Covalent Bond

The article is written by Pavlo Chaika, the chief editor of the "Piznavayka" magazine. Since its founding in 2013, Pavlo Chaika has been dedicated to popularizing science in the world. The main goal, both of the magazine and of this article, is to explain complex scientific topics in a simple and accessible language.

Covalent Bond


  • Definition

  • What Happens in a Bond?

  • Types

  • Nonpolar Bond

  • Polar Bond

  • How to Define a Bond

  • References and Further Reading


    A covalent bond meaning comes from two Latin words: “co” – jointly and “vales” – valid. Since a covalent bond occurs when a pair of electrons belonging for two atoms simultaneously. The formation of a covalent bond occurs only among the atoms of non-metals, and it can appear both in atoms of molecules and in crystals.

    What Happens in a Bond?

    For the first time, a covalent chemical bond was discovered back in 1916 by the American chemist J. Lewis. What did chemists find out about it? During the chemical interaction of two atoms, the transfer of electrons from one atom to another may not be possible because electronegativity of nonmetals is quite big. At this point, covalent bonds occur between the electrons of both atoms.


    There are two types of covalent bond:

    • exchangeable,
    • donor-acceptance.

    The exchange type of covalent bond occurs when each of the connecting atoms represents one unpaired electron for the formation of an electron bond. In this case, these electrons must have opposite charges (spins).

    An example of such a covalent bond can be the bonds occurring in a hydrogen molecule. When hydrogen’s atoms approach each other, they penetrate into each other’s electron clouds. In chemistry, this is called overlapping electron clouds. As a result, the electron density between the nuclei increases, they themselves attract each other, and the energy of the system decreases. However, when the distance between nuclei is too close, they start to repel each other, and thus some optimal distance between them occurs.

    More clearly this is shown in the picture.

    Covalent Bond

    The donor-acceptor type of a covalent bond occurs when one particle (the donor) represents its electron pair for the bond, and the second (the acceptor) represents a free orbital.

    Nonpolar Bond

    A nonpolar covalent bond definition is simple; it is a bond that is formed between two identical atoms.

    nonpolar covalent bond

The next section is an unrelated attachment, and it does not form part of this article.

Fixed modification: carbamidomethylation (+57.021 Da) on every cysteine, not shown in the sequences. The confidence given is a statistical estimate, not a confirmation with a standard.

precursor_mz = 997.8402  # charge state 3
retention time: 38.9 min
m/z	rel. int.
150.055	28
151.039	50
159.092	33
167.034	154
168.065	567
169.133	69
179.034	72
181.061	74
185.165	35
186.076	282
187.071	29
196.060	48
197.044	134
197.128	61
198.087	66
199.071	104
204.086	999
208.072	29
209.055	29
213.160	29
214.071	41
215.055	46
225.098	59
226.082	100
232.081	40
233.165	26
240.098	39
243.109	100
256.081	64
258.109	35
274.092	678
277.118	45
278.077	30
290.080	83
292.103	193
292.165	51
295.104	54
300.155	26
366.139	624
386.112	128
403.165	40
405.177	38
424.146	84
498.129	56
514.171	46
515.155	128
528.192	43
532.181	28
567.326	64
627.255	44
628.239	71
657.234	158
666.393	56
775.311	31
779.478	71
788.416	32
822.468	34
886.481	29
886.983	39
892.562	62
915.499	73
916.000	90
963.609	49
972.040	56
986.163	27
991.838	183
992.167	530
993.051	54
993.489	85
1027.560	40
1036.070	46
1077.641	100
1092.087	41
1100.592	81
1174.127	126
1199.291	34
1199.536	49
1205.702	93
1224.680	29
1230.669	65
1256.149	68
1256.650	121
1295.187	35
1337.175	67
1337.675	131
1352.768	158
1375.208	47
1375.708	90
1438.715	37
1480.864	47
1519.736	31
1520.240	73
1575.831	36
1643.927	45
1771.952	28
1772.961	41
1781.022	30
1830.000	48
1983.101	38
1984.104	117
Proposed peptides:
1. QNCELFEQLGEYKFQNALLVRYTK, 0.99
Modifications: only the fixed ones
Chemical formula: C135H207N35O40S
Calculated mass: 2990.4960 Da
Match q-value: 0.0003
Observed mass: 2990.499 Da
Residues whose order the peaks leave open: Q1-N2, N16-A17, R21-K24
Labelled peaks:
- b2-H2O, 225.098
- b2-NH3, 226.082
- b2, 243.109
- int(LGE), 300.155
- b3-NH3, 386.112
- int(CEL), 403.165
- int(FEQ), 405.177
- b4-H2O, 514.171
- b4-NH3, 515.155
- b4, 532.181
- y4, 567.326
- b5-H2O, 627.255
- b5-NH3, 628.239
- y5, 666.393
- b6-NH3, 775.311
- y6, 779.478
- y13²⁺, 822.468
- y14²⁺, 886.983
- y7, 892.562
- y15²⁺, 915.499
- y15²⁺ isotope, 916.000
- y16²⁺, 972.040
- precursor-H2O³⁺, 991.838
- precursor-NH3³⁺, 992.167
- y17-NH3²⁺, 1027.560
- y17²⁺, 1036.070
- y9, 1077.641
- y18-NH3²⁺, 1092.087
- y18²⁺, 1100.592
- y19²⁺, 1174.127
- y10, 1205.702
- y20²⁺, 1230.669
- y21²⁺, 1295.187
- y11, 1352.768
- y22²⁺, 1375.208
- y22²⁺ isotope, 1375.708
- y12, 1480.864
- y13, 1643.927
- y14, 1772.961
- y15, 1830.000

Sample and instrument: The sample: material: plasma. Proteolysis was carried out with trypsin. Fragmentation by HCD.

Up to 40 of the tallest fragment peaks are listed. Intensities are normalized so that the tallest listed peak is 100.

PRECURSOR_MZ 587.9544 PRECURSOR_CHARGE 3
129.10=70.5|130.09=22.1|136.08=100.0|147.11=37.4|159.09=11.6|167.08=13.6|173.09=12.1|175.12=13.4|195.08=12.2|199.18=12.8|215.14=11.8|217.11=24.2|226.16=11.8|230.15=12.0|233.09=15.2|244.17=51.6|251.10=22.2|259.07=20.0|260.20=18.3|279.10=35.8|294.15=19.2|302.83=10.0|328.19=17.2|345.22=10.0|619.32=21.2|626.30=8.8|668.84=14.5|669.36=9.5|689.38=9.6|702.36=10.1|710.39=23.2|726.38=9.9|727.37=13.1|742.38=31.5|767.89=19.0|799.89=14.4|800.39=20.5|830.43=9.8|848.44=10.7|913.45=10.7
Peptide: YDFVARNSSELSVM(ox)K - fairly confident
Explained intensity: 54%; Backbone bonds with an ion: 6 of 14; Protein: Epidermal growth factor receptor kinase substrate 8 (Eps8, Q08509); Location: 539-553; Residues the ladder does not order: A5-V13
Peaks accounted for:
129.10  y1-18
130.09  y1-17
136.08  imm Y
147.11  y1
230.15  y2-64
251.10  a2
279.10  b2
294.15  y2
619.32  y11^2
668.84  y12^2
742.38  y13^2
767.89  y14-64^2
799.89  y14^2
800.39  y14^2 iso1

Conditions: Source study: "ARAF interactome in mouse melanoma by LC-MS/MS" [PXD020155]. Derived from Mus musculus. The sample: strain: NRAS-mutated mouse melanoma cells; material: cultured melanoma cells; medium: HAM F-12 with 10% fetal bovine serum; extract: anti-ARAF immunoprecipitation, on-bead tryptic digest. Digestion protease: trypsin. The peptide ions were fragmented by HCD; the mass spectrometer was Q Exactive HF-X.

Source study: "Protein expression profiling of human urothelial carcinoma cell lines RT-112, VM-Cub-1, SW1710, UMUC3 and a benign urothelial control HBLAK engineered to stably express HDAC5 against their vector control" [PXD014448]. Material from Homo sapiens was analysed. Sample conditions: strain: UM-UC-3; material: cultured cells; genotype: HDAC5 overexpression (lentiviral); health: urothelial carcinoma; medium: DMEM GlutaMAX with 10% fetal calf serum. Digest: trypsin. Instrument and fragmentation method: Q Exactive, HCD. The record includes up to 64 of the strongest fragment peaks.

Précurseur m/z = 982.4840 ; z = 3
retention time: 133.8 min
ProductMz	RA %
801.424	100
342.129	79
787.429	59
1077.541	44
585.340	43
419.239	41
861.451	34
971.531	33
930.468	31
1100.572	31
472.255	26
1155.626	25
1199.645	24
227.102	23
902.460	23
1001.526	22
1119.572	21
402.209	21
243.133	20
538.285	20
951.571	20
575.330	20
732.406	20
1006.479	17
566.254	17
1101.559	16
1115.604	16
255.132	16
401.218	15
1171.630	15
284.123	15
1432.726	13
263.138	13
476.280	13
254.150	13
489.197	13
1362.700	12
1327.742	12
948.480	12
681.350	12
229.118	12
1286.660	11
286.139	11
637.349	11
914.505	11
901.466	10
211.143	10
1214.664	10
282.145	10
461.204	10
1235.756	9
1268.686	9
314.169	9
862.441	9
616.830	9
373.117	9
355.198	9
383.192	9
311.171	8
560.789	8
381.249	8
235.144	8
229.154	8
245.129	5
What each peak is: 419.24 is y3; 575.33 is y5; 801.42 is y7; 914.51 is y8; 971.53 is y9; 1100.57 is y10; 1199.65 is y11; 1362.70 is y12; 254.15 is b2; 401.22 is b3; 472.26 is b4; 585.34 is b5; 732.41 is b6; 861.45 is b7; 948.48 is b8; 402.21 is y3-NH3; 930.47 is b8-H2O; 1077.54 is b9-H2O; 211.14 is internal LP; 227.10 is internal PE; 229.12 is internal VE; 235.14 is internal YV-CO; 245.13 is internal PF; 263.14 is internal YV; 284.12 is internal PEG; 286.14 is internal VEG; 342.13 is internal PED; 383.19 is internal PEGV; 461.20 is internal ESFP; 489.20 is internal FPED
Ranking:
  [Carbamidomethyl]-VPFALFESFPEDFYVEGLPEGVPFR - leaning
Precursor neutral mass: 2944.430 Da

A nonpolar covalent bond picture.

    In molecules with a covalent non-polar bond common electron pairs are located at equal distances from the atomic nuclei. For example, in an oxygen molecule, atoms get an eight electron configuration, and they have four common pairs of electrons.

    Nonpolar covalent bond examples: gases, liquids, or relatively low melting solids.

    Polar Bond

    A polar covalent bond is formed when covalently bound atoms have different electronegativity, and public electrons don’t belong equally for two atoms. Most of the time, public electrons are closer to one atom than another. A polar covalent bond example: hydrogen chloride molecule, where the public electrons are located closer to the chlorine atom than hydrogen.

    polar covalent bond

    This is the polar covalent bond scheme.

    Water is a prime example of a substance with a polar covalent bond.

    How to Define a Bond

    Well, now you know the answer to the question of how to define a polar covalent bond, and how to define a nonpolar. It’s enough to know the properties and chemical formula of molecules, if molecule consists of atoms of different elements, then the bond will be polar. If the molecule consists of one element, then the bond will be nonpolar. Besides this, it is important to remember that covalent bonds can only occur among non-metals, this is due to the mechanism of covalent bonds described above.

    References and Further Reading

    • Campbell, Neil A.; Williamson, Brad; Heyden, Robin J. (2006). Biology: Exploring Life. Boston, MA: Pearson Prentice Hall. ISBN 0-13-250882-6. Retrieved 2012-02-05.[better source needed]
    • March, Jerry (1992). Advanced Organic Chemistry: Reactions, Mechanisms, and Structure. John Wiley & Sons. ISBN 0-471-60180-2.
    • Gary L. Miessler; Donald Arthur Tarr (2004). Inorganic Chemistry. Prentice Hall. ISBN 0-13-035471-6.
    • Merriam-Webster – Collegiate Dictionary (2000).
    • “Chemical Bonds”. Retrieved 2013-06-09.

    Author: Pavlo Chaika, Editor-in-Chief of the journal Poznavayka

    When writing this article, I tried to make it as interesting and useful as possible. I would be grateful for any feedback and constructive criticism in the form of comments to the article. You can also write your wish/question/suggestion to my mail or to Facebook.

  • One comment